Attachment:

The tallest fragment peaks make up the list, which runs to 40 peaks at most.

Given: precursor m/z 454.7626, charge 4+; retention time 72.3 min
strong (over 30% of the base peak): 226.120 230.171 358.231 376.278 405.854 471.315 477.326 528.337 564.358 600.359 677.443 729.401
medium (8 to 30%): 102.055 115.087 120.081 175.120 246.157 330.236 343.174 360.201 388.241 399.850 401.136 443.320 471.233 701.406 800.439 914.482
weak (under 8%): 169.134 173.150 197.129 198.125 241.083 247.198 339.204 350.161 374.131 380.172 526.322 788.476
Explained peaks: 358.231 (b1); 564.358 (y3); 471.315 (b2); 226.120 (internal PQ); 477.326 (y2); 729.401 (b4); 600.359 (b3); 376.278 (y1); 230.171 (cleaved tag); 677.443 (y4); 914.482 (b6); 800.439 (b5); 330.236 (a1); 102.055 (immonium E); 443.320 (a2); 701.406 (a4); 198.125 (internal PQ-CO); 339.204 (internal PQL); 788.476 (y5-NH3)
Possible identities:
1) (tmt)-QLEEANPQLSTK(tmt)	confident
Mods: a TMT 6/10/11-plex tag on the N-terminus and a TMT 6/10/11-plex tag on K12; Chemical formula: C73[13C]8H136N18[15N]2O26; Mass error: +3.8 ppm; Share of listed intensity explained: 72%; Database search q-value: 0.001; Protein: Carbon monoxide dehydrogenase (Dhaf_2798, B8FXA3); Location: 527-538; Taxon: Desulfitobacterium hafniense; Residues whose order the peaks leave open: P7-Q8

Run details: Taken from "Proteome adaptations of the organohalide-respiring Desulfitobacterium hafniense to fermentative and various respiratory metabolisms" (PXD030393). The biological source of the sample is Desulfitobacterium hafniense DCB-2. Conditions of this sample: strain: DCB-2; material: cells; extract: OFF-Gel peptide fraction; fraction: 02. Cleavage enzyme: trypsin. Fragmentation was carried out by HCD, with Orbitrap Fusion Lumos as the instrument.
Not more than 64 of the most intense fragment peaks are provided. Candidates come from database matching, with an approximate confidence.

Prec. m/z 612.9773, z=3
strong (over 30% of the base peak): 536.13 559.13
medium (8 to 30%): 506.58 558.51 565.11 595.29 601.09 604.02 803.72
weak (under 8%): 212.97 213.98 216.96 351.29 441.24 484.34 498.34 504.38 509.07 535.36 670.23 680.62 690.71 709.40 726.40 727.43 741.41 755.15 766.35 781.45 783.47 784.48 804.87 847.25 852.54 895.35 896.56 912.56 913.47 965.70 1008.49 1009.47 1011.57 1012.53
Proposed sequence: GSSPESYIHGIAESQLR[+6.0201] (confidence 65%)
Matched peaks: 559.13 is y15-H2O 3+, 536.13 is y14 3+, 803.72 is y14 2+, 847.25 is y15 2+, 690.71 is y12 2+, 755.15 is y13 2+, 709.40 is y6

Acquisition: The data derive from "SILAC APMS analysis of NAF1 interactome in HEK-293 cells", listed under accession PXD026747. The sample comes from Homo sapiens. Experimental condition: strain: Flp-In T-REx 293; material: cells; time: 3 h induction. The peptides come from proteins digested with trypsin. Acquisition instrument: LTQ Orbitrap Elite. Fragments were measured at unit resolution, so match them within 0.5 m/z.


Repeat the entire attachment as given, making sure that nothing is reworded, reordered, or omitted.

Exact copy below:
The tallest fragment peaks make up the list, which runs to 40 peaks at most.

Given: precursor m/z 454.7626, charge 4+; retention time 72.3 min
strong (over 30% of the base peak): 226.120 230.171 358.231 376.278 405.854 471.315 477.326 528.337 564.358 600.359 677.443 729.401
medium (8 to 30%): 102.055 115.087 120.081 175.120 246.157 330.236 343.174 360.201 388.241 399.850 401.136 443.320 471.233 701.406 800.439 914.482
weak (under 8%): 169.134 173.150 197.129 198.125 241.083 247.198 339.204 350.161 374.131 380.172 526.322 788.476
Explained peaks: 358.231 (b1); 564.358 (y3); 471.315 (b2); 226.120 (internal PQ); 477.326 (y2); 729.401 (b4); 600.359 (b3); 376.278 (y1); 230.171 (cleaved tag); 677.443 (y4); 914.482 (b6); 800.439 (b5); 330.236 (a1); 102.055 (immonium E); 443.320 (a2); 701.406 (a4); 198.125 (internal PQ-CO); 339.204 (internal PQL); 788.476 (y5-NH3)
Possible identities:
1) (tmt)-QLEEANPQLSTK(tmt)	confident
Mods: a TMT 6/10/11-plex tag on the N-terminus and a TMT 6/10/11-plex tag on K12; Chemical formula: C73[13C]8H136N18[15N]2O26; Mass error: +3.8 ppm; Share of listed intensity explained: 72%; Database search q-value: 0.001; Protein: Carbon monoxide dehydrogenase (Dhaf_2798, B8FXA3); Location: 527-538; Taxon: Desulfitobacterium hafniense; Residues whose order the peaks leave open: P7-Q8

Run details: Taken from "Proteome adaptations of the organohalide-respiring Desulfitobacterium hafniense to fermentative and various respiratory metabolisms" (PXD030393). The biological source of the sample is Desulfitobacterium hafniense DCB-2. Conditions of this sample: strain: DCB-2; material: cells; extract: OFF-Gel peptide fraction; fraction: 02. Cleavage enzyme: trypsin. Fragmentation was carried out by HCD, with Orbitrap Fusion Lumos as the instrument.
Not more than 64 of the most intense fragment peaks are provided. Candidates come from database matching, with an approximate confidence.

Prec. m/z 612.9773, z=3
strong (over 30% of the base peak): 536.13 559.13
medium (8 to 30%): 506.58 558.51 565.11 595.29 601.09 604.02 803.72
weak (under 8%): 212.97 213.98 216.96 351.29 441.24 484.34 498.34 504.38 509.07 535.36 670.23 680.62 690.71 709.40 726.40 727.43 741.41 755.15 766.35 781.45 783.47 784.48 804.87 847.25 852.54 895.35 896.56 912.56 913.47 965.70 1008.49 1009.47 1011.57 1012.53
Proposed sequence: GSSPESYIHGIAESQLR[+6.0201] (confidence 65%)
Matched peaks: 559.13 is y15-H2O 3+, 536.13 is y14 3+, 803.72 is y14 2+, 847.25 is y15 2+, 690.71 is y12 2+, 755.15 is y13 2+, 709.40 is y6

Acquisition: The data derive from "SILAC APMS analysis of NAF1 interactome in HEK-293 cells", listed under accession PXD026747. The sample comes from Homo sapiens. Experimental condition: strain: Flp-In T-REx 293; material: cells; time: 3 h induction. The peptides come from proteins digested with trypsin. Acquisition instrument: LTQ Orbitrap Elite. Fragments were measured at unit resolution, so match them within 0.5 m/z.